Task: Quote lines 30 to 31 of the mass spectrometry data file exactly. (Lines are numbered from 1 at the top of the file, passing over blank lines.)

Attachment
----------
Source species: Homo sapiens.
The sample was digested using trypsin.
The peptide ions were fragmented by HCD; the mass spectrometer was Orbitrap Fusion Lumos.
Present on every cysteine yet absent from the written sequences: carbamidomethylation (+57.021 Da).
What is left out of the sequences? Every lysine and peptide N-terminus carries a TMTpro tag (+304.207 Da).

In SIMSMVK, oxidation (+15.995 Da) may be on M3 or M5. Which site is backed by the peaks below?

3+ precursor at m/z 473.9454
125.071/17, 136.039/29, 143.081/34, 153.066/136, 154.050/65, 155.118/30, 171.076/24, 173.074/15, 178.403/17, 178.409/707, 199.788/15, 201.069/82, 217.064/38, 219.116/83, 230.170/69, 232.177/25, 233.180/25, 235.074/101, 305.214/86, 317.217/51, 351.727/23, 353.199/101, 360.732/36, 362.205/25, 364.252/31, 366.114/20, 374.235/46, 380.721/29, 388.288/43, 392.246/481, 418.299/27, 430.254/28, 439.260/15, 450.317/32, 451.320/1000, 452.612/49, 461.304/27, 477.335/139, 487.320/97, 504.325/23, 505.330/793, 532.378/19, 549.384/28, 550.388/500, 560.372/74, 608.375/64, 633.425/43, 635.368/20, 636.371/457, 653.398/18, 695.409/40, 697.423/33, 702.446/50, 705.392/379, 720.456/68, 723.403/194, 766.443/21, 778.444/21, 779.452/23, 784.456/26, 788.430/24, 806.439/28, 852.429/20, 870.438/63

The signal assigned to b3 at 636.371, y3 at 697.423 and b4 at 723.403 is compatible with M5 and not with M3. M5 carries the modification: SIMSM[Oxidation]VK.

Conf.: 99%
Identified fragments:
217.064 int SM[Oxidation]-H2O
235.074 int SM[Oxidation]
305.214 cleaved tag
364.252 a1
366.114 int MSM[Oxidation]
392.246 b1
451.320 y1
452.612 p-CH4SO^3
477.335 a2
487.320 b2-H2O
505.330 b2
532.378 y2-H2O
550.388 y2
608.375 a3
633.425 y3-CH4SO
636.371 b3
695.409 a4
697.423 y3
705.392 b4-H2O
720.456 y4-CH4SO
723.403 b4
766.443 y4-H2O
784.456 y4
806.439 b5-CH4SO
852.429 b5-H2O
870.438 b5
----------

705.392 b4-H2O
720.456 y4-CH4SO